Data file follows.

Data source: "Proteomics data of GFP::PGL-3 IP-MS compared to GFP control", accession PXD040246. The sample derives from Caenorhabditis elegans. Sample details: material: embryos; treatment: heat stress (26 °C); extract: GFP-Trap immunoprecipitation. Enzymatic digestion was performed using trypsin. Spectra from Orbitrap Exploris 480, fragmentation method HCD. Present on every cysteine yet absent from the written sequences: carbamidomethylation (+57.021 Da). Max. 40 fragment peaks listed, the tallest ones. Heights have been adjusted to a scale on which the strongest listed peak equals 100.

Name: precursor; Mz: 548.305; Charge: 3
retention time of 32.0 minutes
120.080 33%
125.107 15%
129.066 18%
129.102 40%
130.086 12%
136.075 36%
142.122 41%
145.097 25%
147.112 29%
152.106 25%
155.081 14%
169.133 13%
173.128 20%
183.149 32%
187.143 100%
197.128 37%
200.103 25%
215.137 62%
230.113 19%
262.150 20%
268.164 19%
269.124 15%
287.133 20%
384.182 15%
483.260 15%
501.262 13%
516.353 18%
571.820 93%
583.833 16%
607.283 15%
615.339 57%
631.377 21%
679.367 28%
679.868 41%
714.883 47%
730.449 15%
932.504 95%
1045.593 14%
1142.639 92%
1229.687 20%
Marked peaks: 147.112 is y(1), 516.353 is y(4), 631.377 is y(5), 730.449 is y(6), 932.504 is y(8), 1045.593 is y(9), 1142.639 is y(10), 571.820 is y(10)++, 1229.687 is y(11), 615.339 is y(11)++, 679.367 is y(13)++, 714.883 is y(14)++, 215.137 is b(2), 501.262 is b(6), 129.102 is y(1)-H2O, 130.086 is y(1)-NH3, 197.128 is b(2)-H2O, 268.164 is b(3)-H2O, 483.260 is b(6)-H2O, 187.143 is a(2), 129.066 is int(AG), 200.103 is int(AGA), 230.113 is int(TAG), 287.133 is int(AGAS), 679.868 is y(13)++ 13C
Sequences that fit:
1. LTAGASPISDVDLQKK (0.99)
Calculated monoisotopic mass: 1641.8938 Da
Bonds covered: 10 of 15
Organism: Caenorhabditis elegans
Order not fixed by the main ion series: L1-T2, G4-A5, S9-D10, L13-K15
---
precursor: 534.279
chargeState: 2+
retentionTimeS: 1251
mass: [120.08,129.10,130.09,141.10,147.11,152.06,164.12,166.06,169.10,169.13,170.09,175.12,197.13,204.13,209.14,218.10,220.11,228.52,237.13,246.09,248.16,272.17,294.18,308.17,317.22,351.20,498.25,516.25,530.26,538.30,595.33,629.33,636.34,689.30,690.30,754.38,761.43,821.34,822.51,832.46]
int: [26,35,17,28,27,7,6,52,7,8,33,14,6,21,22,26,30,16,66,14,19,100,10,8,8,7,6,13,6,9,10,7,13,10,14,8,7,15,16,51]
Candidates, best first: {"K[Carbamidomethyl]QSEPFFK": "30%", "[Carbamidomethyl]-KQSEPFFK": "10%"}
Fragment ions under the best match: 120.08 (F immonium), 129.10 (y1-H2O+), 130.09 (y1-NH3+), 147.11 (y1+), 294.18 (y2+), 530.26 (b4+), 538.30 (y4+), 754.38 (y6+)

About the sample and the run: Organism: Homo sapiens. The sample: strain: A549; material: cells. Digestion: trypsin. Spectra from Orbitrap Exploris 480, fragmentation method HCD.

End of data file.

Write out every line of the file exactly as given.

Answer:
Data source: "Proteomics data of GFP::PGL-3 IP-MS compared to GFP control", accession PXD040246. The sample derives from Caenorhabditis elegans. Sample details: material: embryos; treatment: heat stress (26 °C); extract: GFP-Trap immunoprecipitation. Enzymatic digestion was performed using trypsin. Spectra from Orbitrap Exploris 480, fragmentation method HCD. Present on every cysteine yet absent from the written sequences: carbamidomethylation (+57.021 Da). Max. 40 fragment peaks listed, the tallest ones. Heights have been adjusted to a scale on which the strongest listed peak equals 100.

Name: precursor; Mz: 548.305; Charge: 3
retention time of 32.0 minutes
120.080 33%
125.107 15%
129.066 18%
129.102 40%
130.086 12%
136.075 36%
142.122 41%
145.097 25%
147.112 29%
152.106 25%
155.081 14%
169.133 13%
173.128 20%
183.149 32%
187.143 100%
197.128 37%
200.103 25%
215.137 62%
230.113 19%
262.150 20%
268.164 19%
269.124 15%
287.133 20%
384.182 15%
483.260 15%
501.262 13%
516.353 18%
571.820 93%
583.833 16%
607.283 15%
615.339 57%
631.377 21%
679.367 28%
679.868 41%
714.883 47%
730.449 15%
932.504 95%
1045.593 14%
1142.639 92%
1229.687 20%
Marked peaks: 147.112 is y(1), 516.353 is y(4), 631.377 is y(5), 730.449 is y(6), 932.504 is y(8), 1045.593 is y(9), 1142.639 is y(10), 571.820 is y(10)++, 1229.687 is y(11), 615.339 is y(11)++, 679.367 is y(13)++, 714.883 is y(14)++, 215.137 is b(2), 501.262 is b(6), 129.102 is y(1)-H2O, 130.086 is y(1)-NH3, 197.128 is b(2)-H2O, 268.164 is b(3)-H2O, 483.260 is b(6)-H2O, 187.143 is a(2), 129.066 is int(AG), 200.103 is int(AGA), 230.113 is int(TAG), 287.133 is int(AGAS), 679.868 is y(13)++ 13C
Sequences that fit:
1. LTAGASPISDVDLQKK (0.99)
Calculated monoisotopic mass: 1641.8938 Da
Bonds covered: 10 of 15
Organism: Caenorhabditis elegans
Order not fixed by the main ion series: L1-T2, G4-A5, S9-D10, L13-K15
---
precursor: 534.279
chargeState: 2+
retentionTimeS: 1251
mass: [120.08,129.10,130.09,141.10,147.11,152.06,164.12,166.06,169.10,169.13,170.09,175.12,197.13,204.13,209.14,218.10,220.11,228.52,237.13,246.09,248.16,272.17,294.18,308.17,317.22,351.20,498.25,516.25,530.26,538.30,595.33,629.33,636.34,689.30,690.30,754.38,761.43,821.34,822.51,832.46]
int: [26,35,17,28,27,7,6,52,7,8,33,14,6,21,22,26,30,16,66,14,19,100,10,8,8,7,6,13,6,9,10,7,13,10,14,8,7,15,16,51]
Candidates, best first: {"K[Carbamidomethyl]QSEPFFK": "30%", "[Carbamidomethyl]-KQSEPFFK": "10%"}
Fragment ions under the best match: 120.08 (F immonium), 129.10 (y1-H2O+), 130.09 (y1-NH3+), 147.11 (y1+), 294.18 (y2+), 530.26 (b4+), 538.30 (y4+), 754.38 (y6+)

About the sample and the run: Organism: Homo sapiens. The sample: strain: A549; material: cells. Digestion: trypsin. Spectra from Orbitrap Exploris 480, fragmentation method HCD.